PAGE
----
Obamas host White House state dinner

First lady Michelle Obama, left, adjusts President Barack Obama's suit as they wait for the arrival of Mexican President Felipe Calderon and his wife Margarita Zavala at the North Portico of the White House in Washington, Wednesday, May 19, 2010, for a State Dinner. (AP Photo/Pablo Martinez Monsivais)

May 20, 2010 5:01:55 AM PDT
The world watched as President Barack Obama and first lady Michelle hosted their second state dinner, welcoming Mexican President Felipe Calderon and his wife, Margarita Zavala.

The pressure was on to make sure the event went more smoothly than the one remembered mostly for a couple accused of party crashing.

"This has got to be flawless. The best news of this event tonight will be no news out of the event tonight," said Laura Schwartz.

Schwartz worked in the Clinton White House, and that included 12 state dinners. Like most Americans, she remembers the Obamas' first state dinner because of the Salahis, a couple that allegedly crashed the party. She says this time around security is critical.

"After the gate crashers last year, they decided, alright, time to go back to the standard operating procedure of all the other administrations - Republicans and Democrats alike - always having a social office staff member at the point of entry with the Secret Service," said Schwartz.

With those changes, the arrivals kicked off with familiar faces from Illinois like State Sen. Iris Martinez. With the president from Chicago, the city was in the spotlight -- from the food to the guests. Along with Hollywood celebrities, politicians and labor leaders, Illinois newsmakers enjoyed a night at the White House.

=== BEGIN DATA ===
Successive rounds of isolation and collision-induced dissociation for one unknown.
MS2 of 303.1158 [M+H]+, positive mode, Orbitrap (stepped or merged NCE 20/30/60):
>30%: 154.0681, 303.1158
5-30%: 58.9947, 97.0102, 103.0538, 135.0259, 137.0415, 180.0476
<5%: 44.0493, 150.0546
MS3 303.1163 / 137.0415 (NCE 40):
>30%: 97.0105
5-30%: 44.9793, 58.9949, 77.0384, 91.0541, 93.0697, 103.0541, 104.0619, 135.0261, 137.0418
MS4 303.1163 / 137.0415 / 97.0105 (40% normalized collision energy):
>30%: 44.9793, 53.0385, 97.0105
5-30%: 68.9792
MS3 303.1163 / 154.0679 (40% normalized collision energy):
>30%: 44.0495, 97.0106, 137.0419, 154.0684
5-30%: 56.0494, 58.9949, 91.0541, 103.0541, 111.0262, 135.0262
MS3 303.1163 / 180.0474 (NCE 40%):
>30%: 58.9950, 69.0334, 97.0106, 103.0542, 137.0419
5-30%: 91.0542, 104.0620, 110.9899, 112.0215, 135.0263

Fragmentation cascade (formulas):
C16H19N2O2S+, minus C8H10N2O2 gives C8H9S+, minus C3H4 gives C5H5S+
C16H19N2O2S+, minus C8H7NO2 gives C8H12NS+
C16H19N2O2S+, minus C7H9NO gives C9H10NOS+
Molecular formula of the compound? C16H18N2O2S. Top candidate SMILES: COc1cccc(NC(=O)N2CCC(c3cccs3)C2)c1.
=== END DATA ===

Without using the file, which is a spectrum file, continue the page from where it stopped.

"I'm just really honored," said Sen. Martinez.

Victor Perez of Hoy newspaper and Agape Pappas were there as well as gold medalist Shani Davis who brought along his speed skating coach. Transportation Secretary Ray LaHood and his wife who are from downstate were also in attendance.

"It's a diverse guest lists tonight, definitely, lot of Latinos. And as well, you've got to put in the Eva Longoria-Parker, you've got to put in George Lopez. Whoopi Goldberg is on the list. So you always want to add those celebrities for the fun factor," said Schwartz.

And once everyone was seated, President Obama offered a toast, honoring the Mexican president.

"You and the Mexican people have a full and committed partner in the United States," said Obama.

From there, it was dinner, made by Chicago's very own Rick Bayless, who caused a stir by tweeting this week about the big event. After dinner, the entertainment began and lasted into the night.


Load Comments